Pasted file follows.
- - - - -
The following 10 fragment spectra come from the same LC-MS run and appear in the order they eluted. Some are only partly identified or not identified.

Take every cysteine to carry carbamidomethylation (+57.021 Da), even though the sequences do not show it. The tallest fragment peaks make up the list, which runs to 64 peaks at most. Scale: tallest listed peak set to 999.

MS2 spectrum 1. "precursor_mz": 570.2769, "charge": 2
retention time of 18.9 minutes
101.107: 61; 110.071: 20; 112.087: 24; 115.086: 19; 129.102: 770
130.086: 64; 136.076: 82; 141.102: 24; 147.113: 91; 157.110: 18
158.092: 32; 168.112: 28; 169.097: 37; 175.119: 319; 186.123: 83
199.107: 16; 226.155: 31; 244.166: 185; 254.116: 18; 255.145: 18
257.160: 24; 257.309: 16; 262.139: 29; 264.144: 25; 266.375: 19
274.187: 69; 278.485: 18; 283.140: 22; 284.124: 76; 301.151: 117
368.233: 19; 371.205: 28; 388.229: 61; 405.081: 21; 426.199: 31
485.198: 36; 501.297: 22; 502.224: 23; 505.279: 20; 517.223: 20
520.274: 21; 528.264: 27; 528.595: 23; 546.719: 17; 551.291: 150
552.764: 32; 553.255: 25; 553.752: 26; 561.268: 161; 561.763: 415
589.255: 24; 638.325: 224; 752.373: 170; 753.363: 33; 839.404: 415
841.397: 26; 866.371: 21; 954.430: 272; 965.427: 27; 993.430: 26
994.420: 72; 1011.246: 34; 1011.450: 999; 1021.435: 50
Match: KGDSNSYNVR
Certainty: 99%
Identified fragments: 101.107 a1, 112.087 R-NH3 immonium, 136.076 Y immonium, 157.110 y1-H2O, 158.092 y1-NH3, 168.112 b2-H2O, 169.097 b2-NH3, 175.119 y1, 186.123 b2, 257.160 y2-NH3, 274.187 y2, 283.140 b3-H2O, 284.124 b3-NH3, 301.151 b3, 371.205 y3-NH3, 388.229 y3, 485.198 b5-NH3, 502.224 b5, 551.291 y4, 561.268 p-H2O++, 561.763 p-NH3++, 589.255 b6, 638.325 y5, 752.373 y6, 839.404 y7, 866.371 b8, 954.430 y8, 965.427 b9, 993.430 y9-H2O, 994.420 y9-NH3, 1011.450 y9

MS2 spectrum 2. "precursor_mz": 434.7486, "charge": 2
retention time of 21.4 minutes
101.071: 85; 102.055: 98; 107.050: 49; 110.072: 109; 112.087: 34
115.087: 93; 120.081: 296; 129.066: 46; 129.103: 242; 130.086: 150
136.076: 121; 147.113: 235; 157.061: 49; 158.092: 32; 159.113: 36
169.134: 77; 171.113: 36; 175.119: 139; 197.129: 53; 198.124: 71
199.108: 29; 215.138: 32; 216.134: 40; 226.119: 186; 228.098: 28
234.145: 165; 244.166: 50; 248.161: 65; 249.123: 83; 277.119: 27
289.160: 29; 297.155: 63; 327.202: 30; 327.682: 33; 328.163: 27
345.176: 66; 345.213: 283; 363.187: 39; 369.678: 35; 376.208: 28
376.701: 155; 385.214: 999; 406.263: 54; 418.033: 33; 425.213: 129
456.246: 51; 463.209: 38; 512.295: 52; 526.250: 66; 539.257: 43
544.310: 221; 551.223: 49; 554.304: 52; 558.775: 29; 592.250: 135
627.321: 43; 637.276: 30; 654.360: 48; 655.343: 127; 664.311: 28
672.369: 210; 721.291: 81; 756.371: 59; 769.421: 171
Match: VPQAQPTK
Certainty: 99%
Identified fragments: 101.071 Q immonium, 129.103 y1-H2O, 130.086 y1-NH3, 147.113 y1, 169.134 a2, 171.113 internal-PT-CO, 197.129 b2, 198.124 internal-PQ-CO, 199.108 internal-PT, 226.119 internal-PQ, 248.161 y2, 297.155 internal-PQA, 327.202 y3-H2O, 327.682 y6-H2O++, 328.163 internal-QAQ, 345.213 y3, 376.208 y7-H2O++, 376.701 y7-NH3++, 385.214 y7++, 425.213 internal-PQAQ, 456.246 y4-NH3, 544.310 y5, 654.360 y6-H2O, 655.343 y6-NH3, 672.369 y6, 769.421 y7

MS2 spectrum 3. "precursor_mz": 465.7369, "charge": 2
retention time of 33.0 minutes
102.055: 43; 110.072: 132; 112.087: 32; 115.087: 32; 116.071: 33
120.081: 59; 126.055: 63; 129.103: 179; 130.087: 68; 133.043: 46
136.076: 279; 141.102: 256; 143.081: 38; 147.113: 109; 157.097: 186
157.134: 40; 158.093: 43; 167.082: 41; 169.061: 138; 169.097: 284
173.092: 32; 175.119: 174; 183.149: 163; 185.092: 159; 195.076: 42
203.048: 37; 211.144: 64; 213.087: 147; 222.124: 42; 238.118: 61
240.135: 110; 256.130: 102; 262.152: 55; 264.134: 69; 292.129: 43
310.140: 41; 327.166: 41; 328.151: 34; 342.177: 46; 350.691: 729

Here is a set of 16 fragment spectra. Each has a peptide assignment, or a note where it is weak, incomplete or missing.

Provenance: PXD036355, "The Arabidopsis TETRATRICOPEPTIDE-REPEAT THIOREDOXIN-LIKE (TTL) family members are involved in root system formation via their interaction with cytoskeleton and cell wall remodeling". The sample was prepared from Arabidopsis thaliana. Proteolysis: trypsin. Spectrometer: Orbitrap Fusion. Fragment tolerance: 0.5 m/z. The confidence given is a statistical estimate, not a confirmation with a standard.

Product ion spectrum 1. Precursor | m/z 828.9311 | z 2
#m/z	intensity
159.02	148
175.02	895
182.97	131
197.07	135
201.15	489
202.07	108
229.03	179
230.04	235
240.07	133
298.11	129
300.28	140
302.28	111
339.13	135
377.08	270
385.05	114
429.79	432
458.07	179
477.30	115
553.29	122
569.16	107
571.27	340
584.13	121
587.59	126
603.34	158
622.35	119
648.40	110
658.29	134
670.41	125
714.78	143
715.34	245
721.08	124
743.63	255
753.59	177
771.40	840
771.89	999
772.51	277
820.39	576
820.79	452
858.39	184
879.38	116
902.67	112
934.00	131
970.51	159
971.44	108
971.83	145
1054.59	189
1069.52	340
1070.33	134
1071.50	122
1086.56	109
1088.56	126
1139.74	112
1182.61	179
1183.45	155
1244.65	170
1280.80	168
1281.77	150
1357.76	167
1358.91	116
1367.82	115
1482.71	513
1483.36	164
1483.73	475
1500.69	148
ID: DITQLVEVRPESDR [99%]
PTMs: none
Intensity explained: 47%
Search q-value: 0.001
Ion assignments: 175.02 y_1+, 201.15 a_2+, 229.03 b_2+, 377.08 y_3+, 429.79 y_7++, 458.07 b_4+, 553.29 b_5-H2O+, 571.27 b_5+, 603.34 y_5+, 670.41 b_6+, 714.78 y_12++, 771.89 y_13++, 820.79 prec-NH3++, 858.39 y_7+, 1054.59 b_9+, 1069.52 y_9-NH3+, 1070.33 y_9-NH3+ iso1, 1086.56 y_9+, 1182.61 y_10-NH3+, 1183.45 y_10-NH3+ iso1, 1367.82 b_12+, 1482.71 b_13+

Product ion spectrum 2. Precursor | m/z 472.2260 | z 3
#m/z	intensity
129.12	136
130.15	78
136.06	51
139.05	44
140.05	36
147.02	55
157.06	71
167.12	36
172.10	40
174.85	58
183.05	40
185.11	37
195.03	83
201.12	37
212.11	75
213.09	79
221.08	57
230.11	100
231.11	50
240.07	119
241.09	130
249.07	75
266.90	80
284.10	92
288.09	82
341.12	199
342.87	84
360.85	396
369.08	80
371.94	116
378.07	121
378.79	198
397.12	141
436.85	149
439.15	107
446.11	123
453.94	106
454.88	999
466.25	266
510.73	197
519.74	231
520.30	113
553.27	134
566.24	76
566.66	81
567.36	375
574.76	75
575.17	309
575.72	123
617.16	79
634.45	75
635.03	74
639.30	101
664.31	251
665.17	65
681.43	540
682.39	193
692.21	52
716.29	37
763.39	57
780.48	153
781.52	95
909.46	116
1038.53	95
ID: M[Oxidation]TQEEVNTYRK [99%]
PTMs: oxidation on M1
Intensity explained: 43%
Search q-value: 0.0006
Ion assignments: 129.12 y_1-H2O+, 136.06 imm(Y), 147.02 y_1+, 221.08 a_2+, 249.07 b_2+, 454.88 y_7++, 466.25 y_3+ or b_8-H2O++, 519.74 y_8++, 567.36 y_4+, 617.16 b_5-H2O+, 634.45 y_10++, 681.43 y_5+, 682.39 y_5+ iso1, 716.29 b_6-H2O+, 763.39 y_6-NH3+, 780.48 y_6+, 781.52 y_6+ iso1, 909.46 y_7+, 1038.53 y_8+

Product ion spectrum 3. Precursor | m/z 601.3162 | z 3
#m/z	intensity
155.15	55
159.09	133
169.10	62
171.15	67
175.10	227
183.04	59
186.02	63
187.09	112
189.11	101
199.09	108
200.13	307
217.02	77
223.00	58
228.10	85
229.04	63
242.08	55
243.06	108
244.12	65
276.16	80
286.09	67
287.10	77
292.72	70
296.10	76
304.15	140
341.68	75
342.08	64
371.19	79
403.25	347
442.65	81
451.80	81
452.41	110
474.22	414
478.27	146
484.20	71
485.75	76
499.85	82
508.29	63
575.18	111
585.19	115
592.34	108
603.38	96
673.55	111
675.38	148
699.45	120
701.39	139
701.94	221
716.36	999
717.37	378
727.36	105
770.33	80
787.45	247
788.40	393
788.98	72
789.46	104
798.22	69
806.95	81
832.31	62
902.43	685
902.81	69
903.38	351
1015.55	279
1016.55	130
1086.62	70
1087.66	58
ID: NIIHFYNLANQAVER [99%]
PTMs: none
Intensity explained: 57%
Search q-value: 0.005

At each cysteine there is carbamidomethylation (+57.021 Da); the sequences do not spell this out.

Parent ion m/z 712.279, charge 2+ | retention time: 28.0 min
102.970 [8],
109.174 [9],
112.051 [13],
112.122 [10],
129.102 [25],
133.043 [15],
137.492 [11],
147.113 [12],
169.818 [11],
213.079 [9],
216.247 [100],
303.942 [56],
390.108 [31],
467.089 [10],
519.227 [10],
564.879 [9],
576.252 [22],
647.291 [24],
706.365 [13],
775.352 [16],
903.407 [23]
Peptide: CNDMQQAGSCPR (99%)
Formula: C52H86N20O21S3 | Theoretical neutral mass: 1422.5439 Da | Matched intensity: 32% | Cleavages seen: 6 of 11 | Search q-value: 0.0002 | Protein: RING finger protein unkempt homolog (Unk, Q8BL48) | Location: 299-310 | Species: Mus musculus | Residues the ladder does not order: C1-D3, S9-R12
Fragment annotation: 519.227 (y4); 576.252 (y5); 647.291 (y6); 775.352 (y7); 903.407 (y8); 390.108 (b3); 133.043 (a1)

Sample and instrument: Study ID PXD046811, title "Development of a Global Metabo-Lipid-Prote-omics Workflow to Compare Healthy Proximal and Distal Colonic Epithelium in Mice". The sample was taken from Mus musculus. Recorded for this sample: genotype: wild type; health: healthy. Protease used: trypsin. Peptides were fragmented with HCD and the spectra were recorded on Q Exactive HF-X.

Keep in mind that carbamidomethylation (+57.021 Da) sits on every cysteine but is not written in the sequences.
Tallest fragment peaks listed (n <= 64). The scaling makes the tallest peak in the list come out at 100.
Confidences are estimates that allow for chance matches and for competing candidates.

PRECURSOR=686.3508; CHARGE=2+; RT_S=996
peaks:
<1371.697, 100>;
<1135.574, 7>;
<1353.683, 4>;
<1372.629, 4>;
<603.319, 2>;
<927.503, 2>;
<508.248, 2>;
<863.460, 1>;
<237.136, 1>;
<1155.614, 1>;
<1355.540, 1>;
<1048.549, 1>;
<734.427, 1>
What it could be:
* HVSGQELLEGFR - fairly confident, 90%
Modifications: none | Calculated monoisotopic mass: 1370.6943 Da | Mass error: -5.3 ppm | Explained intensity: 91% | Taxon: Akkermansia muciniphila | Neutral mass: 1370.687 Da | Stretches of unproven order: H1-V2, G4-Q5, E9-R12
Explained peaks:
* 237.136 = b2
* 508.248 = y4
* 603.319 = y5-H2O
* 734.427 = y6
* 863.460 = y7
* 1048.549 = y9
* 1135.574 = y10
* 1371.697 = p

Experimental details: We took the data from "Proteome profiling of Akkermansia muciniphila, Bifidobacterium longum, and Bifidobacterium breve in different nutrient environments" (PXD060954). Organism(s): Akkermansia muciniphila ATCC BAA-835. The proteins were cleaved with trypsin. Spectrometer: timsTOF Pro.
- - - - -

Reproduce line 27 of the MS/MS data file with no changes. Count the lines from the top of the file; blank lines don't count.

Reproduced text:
199.108: 29; 215.138: 32; 216.134: 40; 226.119: 186; 228.098: 28